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LHS students get courtroom experience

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3 7 lisd court experience

By Enterprise Staff

Livingston High School students recently participated in a mock trial competition against Porter High School at the Liberty County Court Annex in Cleveland.  

This is the first year LHS students have competed in a mock trial competition. Student members on the mock trial team are Meyeah Escobedo, Danielle Dickens, Levi Perry, Denisse Diaz Luna, Ethan McWhorter, Makayla Brooks and Jaxon Grimm.

Mock trial allows students to study a court case, take on the roles of an attorney or witness, and engage in a court scenario in which there is a judge and jury present. 

There are two sessions in a mock trial. In session one, campus A portrays prosecution and campus B portrays the defense. In session two, the roles switch, so each campus has the opportunity to represent both sides. Students are tasked with the responsibility of convincing the jury of their argument. The mock trial process is similar to a real court setting. Students begin with opening statements, prosecution and defense present their cases, and call upon and cross-examine witnesses. They present exhibits/evidence, and make their closing arguments to the jury. Once the process is over, the judge gives feedback to students and scores them, which determines which campus will advance to the next step and go to the state competition in Dallas.

Sophomore Meyah Escobedo led the mock trial team this school year. She was in charge of researching the competition and gathering information about how it works, recruiting a team of seven students to participate, delegating roles to each member, and arranging practices on weekends for students to study and become familiar with the case.  During practices, advisors Eric Young and Meagan Martin were present, and on several occasions, Polk County Felony Prosecutor Scott Ferguson, and Assistant District Attorney/Misdemeanor Prosecutor Mackenzie Smith would attend as well. Ferguson and Smith were both valuable resources to students and served as coaches during many practices. On the day before the official mock trial competition, Ferguson arranged for the mock trial team to go to the Polk County Courthouse to conduct their last practice session in a realistic courtroom. Escobedo regularly communicated with her advisors, mock trial team, and local officials to make the process happen. She demonstrated strong leadership skills that will benefit her as she pursues her interest in the field of law.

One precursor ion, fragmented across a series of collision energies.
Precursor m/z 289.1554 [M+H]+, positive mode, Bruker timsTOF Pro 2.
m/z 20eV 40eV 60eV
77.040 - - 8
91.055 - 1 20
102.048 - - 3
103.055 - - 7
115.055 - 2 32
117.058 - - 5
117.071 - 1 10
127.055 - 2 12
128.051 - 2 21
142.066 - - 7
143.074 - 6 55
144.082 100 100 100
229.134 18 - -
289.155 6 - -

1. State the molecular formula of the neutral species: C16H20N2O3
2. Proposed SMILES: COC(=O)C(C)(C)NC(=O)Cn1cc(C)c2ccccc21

Overall, the students placed second at the mock trial competition. McWhorter, won the award for “outstanding witness” for his performance on the stand. Although the team did not advance to the state competition in Dallas, the students were said to have positive attitudes and felt that the competition was a fun and beneficial learning experience that they plan to continue next school year. 

“I learned so much from this experience,” Escobedo said. “I really developed my confidence and leadership skills, and I learned how to work with a team to accomplish a goal.” 

She also said the experience has increased her passion for law, and hopes to get involved in an internship with the local district attorney’s office next school year. She said the team is confident to begin work on the next case and participate at the next mock trial competition.  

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